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Wheelchair-bound veteran kills violent intruder

Originally ran here as:
"
Killing intruder 'not a good feeling' - man, 68"
Wednesday, June 13, 2001
By Edward L. Ronders
FLINT JOURNAL STAFF WRITER

FLINT, MICHIGAN -- Clinton Burns knows what it feels like to be shot. He's been shot twice, first during the Korean War, then during an altercation in Flint.

On Tuesday morning, Burns, 68, discovered what it feels like to shoot and kill someone.

"I feel fine. I won't say I'm upset. But it's not a good feeling, either," said Burns, who has used a wheelchair since he was shot in 1963.

Burns, a decorated veteran, was awakened early Tuesday by a Flint youth, 17, who had broken into his home on Lillian Drive.

After a brief struggle, Burns shot and killed the intruder. Police declined to release the teen's name pending notification of next of kin.

"He already had some jewelry and my car keys in his hands," Burns said. "He died with my car keys in his hands."

Burns was planning to use his car Tuesday morning to see his podiatrist. His feet tend to swell, he said, and he wasn't feeling well Monday night.

"I just laid down on top the bed with my clothes on," he said.

He put his wheelchair on one side of the bed, and his television's remote control on the other.

About 3:30 a.m. Tuesday, he woke up with a start.

"I saw this guy's butt and his shirt. He was bent over, going through my things," Burns said. "I asked him, 'What ... you doing? Get ... outta here.' "

As he confronted the intruder, Burns grabbed his remote control, believing he could make the suspect believe it was a gun. The intruder came around the side of the bed.

"He asked me, 'Whatcha got, whatcha got?' I thought I could scare him off," said Burns, who weighs about 145 pounds.

As the suspect came around the bed, Burns reached to the other side and grabbed his .38-caliber revolver.

"I keep it under the pillow seat on my wheelchair," Burns said.

The suspect came around the other side of the bed, grabbed Burns' hand and began wrestling for the weapon, Burns said.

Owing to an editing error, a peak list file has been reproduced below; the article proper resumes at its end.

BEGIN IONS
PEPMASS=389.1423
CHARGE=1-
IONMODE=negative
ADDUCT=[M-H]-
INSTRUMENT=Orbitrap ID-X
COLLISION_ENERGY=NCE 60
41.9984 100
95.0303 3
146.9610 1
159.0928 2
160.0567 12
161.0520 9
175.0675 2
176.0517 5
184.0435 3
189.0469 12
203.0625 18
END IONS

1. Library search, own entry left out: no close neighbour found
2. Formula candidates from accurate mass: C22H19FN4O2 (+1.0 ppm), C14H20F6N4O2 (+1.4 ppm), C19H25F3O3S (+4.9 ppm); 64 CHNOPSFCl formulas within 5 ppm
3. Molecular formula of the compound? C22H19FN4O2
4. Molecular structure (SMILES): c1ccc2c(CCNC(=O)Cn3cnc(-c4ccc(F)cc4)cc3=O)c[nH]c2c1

"I turned my wrist and pulled the trigger," he said. "The gun was about this far from him," he said, holding his hands about 6 inches apart.

The suspect fell and died draped over Burns' wheelchair.

"I couldn't get out of bed, he was on top of my wheelchair. I had to wait until the cops got here," Burns said.

Lt. Diane Garrison, commander of the state police post in Flint Township, said she believes people should be able to defend their home.

"A citizen has the right to protect themselves using up to and including deadly force," Garrison said.

Flint police said the case will be forwarded to the Genesee County prosecutor's office for review.

Burns has lived on tree-lined Lillian Drive for more than 25 years. His daughters and other neighbors drop by to check on him.

This is the first time someone has broken into his home. But Burns is no stranger to gunfire.

After graduating from high school, Burns enlisted in the Army.

While in Korea, he was shot and wounded, earning a Purple Heart.

He returned to Flint and in 1963, he was shot again. Instead of a military honor, this wound earned Burns a permanent disability.

"It was early Christmas Eve morning on the south side," Burns said. "Some guy got drunk and brought out a .25 caliber. He went to turn away and shot me in the ribs. I was in the hospital till the next July."

Burns left his General Motors job and went on disability.

"My knee won't lock, so I can't walk," he said.

Burns has kept mainly to himself in his quiet neighborhood.

One neighbor, who asked not to be identified, said she also lives alone.

"Mr. Burns called me (Tuesday) morning to see if I was all right and to let me know what happened," she said. "He's always been a good neighbor."

Journal staff writer Bryn Mickle contributed to this report. Edward L. Ronders is the day police reporter. He can be reached at (810) 766-6314 or eronders@flintjournal.com.


NOTICE: In accordance with Title 17 U.S.C. Section 107, this material is distributed, without profit, for research or educational purposes. We do our best, as well, to give credit to the original news source who published these Guns Save Lives stories out of respect and appreciation for their willingness to spread the word that Guns Save Lives -- and when an original link is available, we ALWAYS send all our visitors to read the original article on the original site where it was posted. God Bless the Americans that publish these stories - for assisting Americans in hearing the truth about guns saving lives.

 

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